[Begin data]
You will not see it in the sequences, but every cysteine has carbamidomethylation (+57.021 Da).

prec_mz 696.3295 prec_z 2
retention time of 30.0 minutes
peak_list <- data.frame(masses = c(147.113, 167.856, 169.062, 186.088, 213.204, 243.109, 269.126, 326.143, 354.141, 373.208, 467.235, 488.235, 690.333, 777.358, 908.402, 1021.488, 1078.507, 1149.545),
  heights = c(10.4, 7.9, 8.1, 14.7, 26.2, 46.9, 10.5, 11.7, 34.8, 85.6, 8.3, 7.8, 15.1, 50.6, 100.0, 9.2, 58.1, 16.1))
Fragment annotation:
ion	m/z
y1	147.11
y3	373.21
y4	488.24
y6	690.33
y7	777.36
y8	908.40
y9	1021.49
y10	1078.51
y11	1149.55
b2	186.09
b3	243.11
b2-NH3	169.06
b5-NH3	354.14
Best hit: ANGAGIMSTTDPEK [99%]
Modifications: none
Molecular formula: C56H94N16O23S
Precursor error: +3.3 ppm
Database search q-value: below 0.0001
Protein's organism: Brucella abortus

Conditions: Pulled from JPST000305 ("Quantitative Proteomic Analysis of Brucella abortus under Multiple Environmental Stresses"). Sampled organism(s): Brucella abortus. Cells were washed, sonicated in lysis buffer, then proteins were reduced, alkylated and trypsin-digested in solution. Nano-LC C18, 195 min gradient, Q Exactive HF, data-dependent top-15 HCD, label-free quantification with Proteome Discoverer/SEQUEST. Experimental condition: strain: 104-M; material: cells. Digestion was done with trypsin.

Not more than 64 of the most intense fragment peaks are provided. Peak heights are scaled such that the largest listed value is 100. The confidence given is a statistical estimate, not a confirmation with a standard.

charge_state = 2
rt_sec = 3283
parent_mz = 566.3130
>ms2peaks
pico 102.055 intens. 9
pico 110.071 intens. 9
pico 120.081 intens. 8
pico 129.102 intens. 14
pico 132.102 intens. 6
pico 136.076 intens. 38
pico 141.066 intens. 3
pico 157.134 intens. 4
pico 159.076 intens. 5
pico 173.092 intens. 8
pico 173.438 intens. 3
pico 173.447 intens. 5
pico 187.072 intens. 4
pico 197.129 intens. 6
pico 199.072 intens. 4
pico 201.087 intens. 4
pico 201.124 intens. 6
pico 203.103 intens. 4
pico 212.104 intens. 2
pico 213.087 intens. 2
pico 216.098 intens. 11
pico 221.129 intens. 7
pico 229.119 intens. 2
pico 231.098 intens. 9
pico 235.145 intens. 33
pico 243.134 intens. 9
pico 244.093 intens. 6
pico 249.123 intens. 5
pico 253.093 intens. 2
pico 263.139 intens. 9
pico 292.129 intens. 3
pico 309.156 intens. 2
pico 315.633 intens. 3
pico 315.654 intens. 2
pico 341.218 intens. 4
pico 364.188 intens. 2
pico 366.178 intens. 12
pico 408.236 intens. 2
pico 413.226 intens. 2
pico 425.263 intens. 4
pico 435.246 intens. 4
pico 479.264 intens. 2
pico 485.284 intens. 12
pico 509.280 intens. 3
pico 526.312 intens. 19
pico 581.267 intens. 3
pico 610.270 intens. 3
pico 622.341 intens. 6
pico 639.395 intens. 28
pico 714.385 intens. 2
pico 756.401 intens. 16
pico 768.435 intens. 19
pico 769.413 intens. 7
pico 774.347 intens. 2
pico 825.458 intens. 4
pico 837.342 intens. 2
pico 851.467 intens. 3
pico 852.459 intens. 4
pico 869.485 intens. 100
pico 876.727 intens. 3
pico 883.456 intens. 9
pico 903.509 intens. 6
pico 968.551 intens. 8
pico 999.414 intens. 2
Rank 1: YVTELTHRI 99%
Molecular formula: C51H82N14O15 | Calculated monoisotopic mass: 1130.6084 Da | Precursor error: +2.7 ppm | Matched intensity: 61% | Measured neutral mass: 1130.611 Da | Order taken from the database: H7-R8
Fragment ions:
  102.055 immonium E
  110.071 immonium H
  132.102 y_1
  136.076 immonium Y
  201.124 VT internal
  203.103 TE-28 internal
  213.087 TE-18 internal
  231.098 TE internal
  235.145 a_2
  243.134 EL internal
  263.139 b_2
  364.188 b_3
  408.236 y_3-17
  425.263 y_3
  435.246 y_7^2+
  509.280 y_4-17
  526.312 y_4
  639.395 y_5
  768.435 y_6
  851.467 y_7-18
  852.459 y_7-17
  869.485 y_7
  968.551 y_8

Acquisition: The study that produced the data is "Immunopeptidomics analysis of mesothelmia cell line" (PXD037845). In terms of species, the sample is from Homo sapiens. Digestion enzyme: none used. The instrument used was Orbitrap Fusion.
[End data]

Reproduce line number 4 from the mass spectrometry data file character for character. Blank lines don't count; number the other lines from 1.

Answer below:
peak_list <- data.frame(masses = c(147.113, 167.856, 169.062, 186.088, 213.204, 243.109, 269.126, 326.143, 354.141, 373.208, 467.235, 488.235, 690.333, 777.358, 908.402, 1021.488, 1078.507, 1149.545),